1. The Japanese Defense Minister Nobuo Kishi expressed his expectations during the virtual Asia tour of the German Defense Minister in autumn and winter 2020 in a round of talks on 17 December 2020, hosted by the Konrad Adenauer Foundation. See, among others, Ryall, Julian, Japan calls on Germany to send warship to East Asia, Deutsche Welle, 18 December 2020, on the Internet at: https://www.dw.com/en/japan-germany-china-defense-challenges/a-55985940, last viewed: 03.05.2021.

2. The data was taken from the publications of the China Power Project by the Center for Strategic and International Studies. On the Internet at: https://chinapower.csis.org/much-trade-transits-south-china-sea/. Last viewed: 03.05.2021.

3. The Federal Government/Foreign Office: Guidelines on the Indo-Pacific. Available online at https://www.auswaertiges-amt.de/blob/2380500/33f978a9d4f511942c241eb4602086c1/200901-indo-pazifik-leitlinien–1–data.pdf, last viewed: 13.01.2021.

4. Kramp-Karrenbauer, Annegret, First Policy Address by the Minister of Defense: https://www.bmvg.de/de/aktuelles/rede-der-ministerin-an-der-universitaet-der-bundeswehr-muenchen-146670, last viewed: 03.05.2021.

5. Kramp-Karrenbauer, Annegret, Second Policy Address by the Minister of Defense, Translation into English by the Authors, https://www.bmvg.de/de/aktuelles/zweite-grundsatzrede-verteidigungsministerin-akk-4482110, last viewed: 03.05.2021.

6. Internationale Politik, Interview with Defense Minister Annegret Kramp-Karrenbauer, Das Deutschland führen soll, macht viele Angst, in: Internationale Politik, 28 April 2021, on the Internet: https://internationalepolitik.de/de/dass-deutschland-fuehren-soll-macht-vielen-angst, last viewed: 03.05.2021.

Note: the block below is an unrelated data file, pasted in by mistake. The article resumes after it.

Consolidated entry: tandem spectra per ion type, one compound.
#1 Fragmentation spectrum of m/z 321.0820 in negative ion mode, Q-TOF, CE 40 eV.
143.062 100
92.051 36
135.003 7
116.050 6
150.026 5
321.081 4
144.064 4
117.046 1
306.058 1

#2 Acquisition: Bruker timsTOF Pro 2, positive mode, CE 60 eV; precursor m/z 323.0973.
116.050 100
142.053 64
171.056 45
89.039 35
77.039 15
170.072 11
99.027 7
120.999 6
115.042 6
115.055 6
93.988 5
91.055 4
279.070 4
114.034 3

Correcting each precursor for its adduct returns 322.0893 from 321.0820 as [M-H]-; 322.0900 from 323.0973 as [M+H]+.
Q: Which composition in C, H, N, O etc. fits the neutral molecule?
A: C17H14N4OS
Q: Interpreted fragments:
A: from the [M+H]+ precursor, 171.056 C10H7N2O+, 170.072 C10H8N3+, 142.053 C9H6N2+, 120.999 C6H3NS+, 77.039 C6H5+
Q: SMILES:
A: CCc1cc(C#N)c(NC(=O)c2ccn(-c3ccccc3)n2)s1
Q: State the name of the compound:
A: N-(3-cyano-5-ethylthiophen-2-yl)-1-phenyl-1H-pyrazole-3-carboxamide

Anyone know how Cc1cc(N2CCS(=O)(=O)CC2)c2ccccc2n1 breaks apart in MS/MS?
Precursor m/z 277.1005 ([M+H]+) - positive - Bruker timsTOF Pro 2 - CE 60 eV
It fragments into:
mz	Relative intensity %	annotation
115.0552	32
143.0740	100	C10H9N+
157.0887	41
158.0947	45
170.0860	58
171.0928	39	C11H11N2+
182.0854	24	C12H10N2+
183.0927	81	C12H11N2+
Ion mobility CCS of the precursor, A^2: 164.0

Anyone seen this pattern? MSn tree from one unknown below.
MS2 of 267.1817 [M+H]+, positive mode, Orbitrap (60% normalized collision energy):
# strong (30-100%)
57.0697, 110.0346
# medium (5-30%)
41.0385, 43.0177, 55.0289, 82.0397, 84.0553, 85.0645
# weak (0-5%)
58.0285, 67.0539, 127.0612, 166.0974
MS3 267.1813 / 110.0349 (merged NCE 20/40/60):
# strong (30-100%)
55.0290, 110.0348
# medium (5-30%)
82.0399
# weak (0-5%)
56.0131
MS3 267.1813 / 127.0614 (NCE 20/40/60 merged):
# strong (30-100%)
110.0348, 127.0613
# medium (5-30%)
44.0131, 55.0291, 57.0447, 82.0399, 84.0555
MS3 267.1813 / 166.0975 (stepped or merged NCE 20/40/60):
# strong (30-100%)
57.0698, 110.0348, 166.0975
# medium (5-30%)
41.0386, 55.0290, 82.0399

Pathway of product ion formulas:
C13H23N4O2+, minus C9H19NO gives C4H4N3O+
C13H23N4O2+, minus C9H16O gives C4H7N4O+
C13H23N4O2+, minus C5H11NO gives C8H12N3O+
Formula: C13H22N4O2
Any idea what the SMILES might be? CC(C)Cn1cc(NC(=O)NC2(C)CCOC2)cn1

7. Ibid.

8. Permanent Court of Arbitration (PCA), PCA Case Nº 2013-19 in the Matter of the South China Sea Arbitration before an Arbitral Tribunal Constituted under Annex VII to the 1982 United Nations Convention on the Law of the Sea between The Republic of the Philippines and the People’s Republic of China. Award, 12.7.2016.

9. Tillett, Andrew, Australian navy to join UK carrier in regional show of strength, in: Australian Financial Review, 11. Feb 2021, in the internet: https://www.afr.com/politics/federal/australian-navy-to-join-uk-carrier-in-regional-show-of-strength-20210210-p57150, last viewed: 06.05.2021.

10. UK Defence Journal, British Carrier Strike Group to sail through South China Sea, in the internet: https://ukdefencejournal.org.uk/british-carrier-strike-group-to-sail-through-south-china-sea/, last viewed: 06.05.2021.

11. Cf. Michael Paul, “Europe and the South China Sea: challenges, constraints and options”, in: Sebastian Biba and Reinhard Wolf (eds.), Europe in an Era of Growing Sino-American Competition. Coping with an Unstable Triangle, London and New York: Routledge, 2021, pp. 92-106.

12. See also Interview with the German Minister of Defense, Annegret Kramp-Karrenbauer, in the internet: https://www.bmvg.de/de/aktuelles/verteidigungsministerin-akk-interview-multilateralismus-5049504, last viewed: 06.05.2021.

13. Kundnani, Hans & Tsuruoka, Michito, Germany’s Indo-Pacific frigate may send unclear message, in the internet: https://www.chathamhouse.org/2021/05/germanys-indo-pacific-frigate-may-send-unclear-message, last viewed: 06.05.2021.

Featured Image: The German naval ship BAYERN sets course for the Horn of Africa in 2011. The BAYERN led the European task force for the anti-pirate operation “Atalanta” for four months. Photo: Deutsche Presse-Agentur (DPA) 07/18/2011

One thought on “Mind the Gap: German Security Policy in the Indo-Pacific Between Aspiration and Reality”

  1. “Arms control, non-proliferation, cyber security, humanitarian and disaster relief, combating piracy and terrorism, conflict management and prevention, including the preservation of the rule-based order and the enforcement of international legal norms”

    that list makes Germany sound like a police force in a region alien to it. To understand the implications for China or India just reverse the order. Would Germany or Europe feel any different if these Asian powers chose that list to engage with Europe?